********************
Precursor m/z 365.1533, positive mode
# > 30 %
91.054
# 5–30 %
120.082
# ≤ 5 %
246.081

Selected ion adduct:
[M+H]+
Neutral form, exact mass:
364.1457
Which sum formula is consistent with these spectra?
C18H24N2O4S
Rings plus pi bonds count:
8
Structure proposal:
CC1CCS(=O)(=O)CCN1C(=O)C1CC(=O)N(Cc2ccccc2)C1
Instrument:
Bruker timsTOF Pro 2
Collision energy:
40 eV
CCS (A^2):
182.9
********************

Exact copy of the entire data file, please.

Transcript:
Precursor m/z 365.1533, positive mode
# > 30 %
91.054
# 5–30 %
120.082
# ≤ 5 %
246.081

Selected ion adduct:
[M+H]+
Neutral form, exact mass:
364.1457
Which sum formula is consistent with these spectra?
C18H24N2O4S
Rings plus pi bonds count:
8
Structure proposal:
CC1CCS(=O)(=O)CCN1C(=O)C1CC(=O)N(Cc2ccccc2)C1
Instrument:
Bruker timsTOF Pro 2
Collision energy:
40 eV
CCS (A^2):
182.9